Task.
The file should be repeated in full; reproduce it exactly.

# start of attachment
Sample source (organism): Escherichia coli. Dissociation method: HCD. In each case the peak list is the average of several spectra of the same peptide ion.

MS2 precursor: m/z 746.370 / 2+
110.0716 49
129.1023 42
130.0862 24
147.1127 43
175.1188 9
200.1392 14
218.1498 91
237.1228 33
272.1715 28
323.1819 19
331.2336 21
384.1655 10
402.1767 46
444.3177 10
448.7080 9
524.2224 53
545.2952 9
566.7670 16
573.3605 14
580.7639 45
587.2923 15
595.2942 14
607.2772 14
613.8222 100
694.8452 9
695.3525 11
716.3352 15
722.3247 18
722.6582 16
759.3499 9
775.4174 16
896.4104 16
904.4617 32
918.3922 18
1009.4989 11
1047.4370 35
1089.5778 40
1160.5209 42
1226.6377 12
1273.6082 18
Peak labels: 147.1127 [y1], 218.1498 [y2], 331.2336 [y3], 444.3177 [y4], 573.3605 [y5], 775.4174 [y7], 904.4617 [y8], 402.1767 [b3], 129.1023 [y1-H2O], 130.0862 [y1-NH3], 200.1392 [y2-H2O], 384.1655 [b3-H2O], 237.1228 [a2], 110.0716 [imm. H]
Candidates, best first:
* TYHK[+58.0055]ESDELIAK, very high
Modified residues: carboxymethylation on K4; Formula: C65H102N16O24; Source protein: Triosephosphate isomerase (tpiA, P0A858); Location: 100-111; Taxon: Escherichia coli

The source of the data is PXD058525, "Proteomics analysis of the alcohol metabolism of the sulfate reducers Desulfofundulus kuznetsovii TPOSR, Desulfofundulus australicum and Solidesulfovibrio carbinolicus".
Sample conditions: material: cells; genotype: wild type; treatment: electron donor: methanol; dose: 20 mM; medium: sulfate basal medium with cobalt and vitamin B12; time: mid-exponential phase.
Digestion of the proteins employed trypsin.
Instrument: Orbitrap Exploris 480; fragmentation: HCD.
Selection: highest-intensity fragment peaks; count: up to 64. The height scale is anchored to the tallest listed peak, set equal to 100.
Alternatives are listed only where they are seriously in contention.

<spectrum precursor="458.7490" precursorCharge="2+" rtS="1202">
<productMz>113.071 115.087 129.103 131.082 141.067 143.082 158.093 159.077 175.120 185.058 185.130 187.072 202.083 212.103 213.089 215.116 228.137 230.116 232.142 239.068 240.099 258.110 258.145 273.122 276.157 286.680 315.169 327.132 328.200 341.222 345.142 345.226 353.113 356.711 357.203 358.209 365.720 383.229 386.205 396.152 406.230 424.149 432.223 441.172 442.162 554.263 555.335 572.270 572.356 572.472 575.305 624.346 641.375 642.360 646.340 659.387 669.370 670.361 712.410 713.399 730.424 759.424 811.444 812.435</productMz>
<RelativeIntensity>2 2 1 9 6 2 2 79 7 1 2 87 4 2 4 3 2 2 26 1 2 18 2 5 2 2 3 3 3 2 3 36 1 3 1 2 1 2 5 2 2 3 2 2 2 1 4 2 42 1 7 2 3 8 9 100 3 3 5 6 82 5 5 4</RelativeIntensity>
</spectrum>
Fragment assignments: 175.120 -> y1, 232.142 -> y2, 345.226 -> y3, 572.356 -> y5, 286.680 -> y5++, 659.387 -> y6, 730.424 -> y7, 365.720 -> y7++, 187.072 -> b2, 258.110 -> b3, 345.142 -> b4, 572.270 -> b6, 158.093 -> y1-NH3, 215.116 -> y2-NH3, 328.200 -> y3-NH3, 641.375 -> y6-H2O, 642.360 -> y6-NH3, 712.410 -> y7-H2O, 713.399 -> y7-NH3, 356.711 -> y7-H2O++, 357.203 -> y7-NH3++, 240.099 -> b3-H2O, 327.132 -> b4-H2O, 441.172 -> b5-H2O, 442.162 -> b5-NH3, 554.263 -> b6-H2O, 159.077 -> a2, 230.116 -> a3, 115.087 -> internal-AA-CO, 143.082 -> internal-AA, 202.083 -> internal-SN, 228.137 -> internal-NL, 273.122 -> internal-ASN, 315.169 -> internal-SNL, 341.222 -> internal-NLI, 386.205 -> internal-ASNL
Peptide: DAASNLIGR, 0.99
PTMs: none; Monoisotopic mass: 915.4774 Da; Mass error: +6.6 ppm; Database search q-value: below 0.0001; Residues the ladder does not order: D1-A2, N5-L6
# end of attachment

Sample source (organism): Escherichia coli. Dissociation method: HCD. In each case the peak list is the average of several spectra of the same peptide ion.

MS2 precursor: m/z 746.370 / 2+
110.0716 49
129.1023 42
130.0862 24
147.1127 43
175.1188 9
200.1392 14
218.1498 91
237.1228 33
272.1715 28
323.1819 19
331.2336 21
384.1655 10
402.1767 46
444.3177 10
448.7080 9
524.2224 53
545.2952 9
566.7670 16
573.3605 14
580.7639 45
587.2923 15
595.2942 14
607.2772 14
613.8222 100
694.8452 9
695.3525 11
716.3352 15
722.3247 18
722.6582 16
759.3499 9
775.4174 16
896.4104 16
904.4617 32
918.3922 18
1009.4989 11
1047.4370 35
1089.5778 40
1160.5209 42
1226.6377 12
1273.6082 18
Peak labels: 147.1127 [y1], 218.1498 [y2], 331.2336 [y3], 444.3177 [y4], 573.3605 [y5], 775.4174 [y7], 904.4617 [y8], 402.1767 [b3], 129.1023 [y1-H2O], 130.0862 [y1-NH3], 200.1392 [y2-H2O], 384.1655 [b3-H2O], 237.1228 [a2], 110.0716 [imm. H]
Candidates, best first:
* TYHK[+58.0055]ESDELIAK, very high
Modified residues: carboxymethylation on K4; Formula: C65H102N16O24; Source protein: Triosephosphate isomerase (tpiA, P0A858); Location: 100-111; Taxon: Escherichia coli

The source of the data is PXD058525, "Proteomics analysis of the alcohol metabolism of the sulfate reducers Desulfofundulus kuznetsovii TPOSR, Desulfofundulus australicum and Solidesulfovibrio carbinolicus".
Sample conditions: material: cells; genotype: wild type; treatment: electron donor: methanol; dose: 20 mM; medium: sulfate basal medium with cobalt and vitamin B12; time: mid-exponential phase.
Digestion of the proteins employed trypsin.
Instrument: Orbitrap Exploris 480; fragmentation: HCD.
Selection: highest-intensity fragment peaks; count: up to 64. The height scale is anchored to the tallest listed peak, set equal to 100.
Alternatives are listed only where they are seriously in contention.

<spectrum precursor="458.7490" precursorCharge="2+" rtS="1202">
<productMz>113.071 115.087 129.103 131.082 141.067 143.082 158.093 159.077 175.120 185.058 185.130 187.072 202.083 212.103 213.089 215.116 228.137 230.116 232.142 239.068 240.099 258.110 258.145 273.122 276.157 286.680 315.169 327.132 328.200 341.222 345.142 345.226 353.113 356.711 357.203 358.209 365.720 383.229 386.205 396.152 406.230 424.149 432.223 441.172 442.162 554.263 555.335 572.270 572.356 572.472 575.305 624.346 641.375 642.360 646.340 659.387 669.370 670.361 712.410 713.399 730.424 759.424 811.444 812.435</productMz>
<RelativeIntensity>2 2 1 9 6 2 2 79 7 1 2 87 4 2 4 3 2 2 26 1 2 18 2 5 2 2 3 3 3 2 3 36 1 3 1 2 1 2 5 2 2 3 2 2 2 1 4 2 42 1 7 2 3 8 9 100 3 3 5 6 82 5 5 4</RelativeIntensity>
</spectrum>
Fragment assignments: 175.120 -> y1, 232.142 -> y2, 345.226 -> y3, 572.356 -> y5, 286.680 -> y5++, 659.387 -> y6, 730.424 -> y7, 365.720 -> y7++, 187.072 -> b2, 258.110 -> b3, 345.142 -> b4, 572.270 -> b6, 158.093 -> y1-NH3, 215.116 -> y2-NH3, 328.200 -> y3-NH3, 641.375 -> y6-H2O, 642.360 -> y6-NH3, 712.410 -> y7-H2O, 713.399 -> y7-NH3, 356.711 -> y7-H2O++, 357.203 -> y7-NH3++, 240.099 -> b3-H2O, 327.132 -> b4-H2O, 441.172 -> b5-H2O, 442.162 -> b5-NH3, 554.263 -> b6-H2O, 159.077 -> a2, 230.116 -> a3, 115.087 -> internal-AA-CO, 143.082 -> internal-AA, 202.083 -> internal-SN, 228.137 -> internal-NL, 273.122 -> internal-ASN, 315.169 -> internal-SNL, 341.222 -> internal-NLI, 386.205 -> internal-ASNL
Peptide: DAASNLIGR, 0.99
PTMs: none; Monoisotopic mass: 915.4774 Da; Mass error: +6.6 ppm; Database search q-value: below 0.0001; Residues the ladder does not order: D1-A2, N5-L6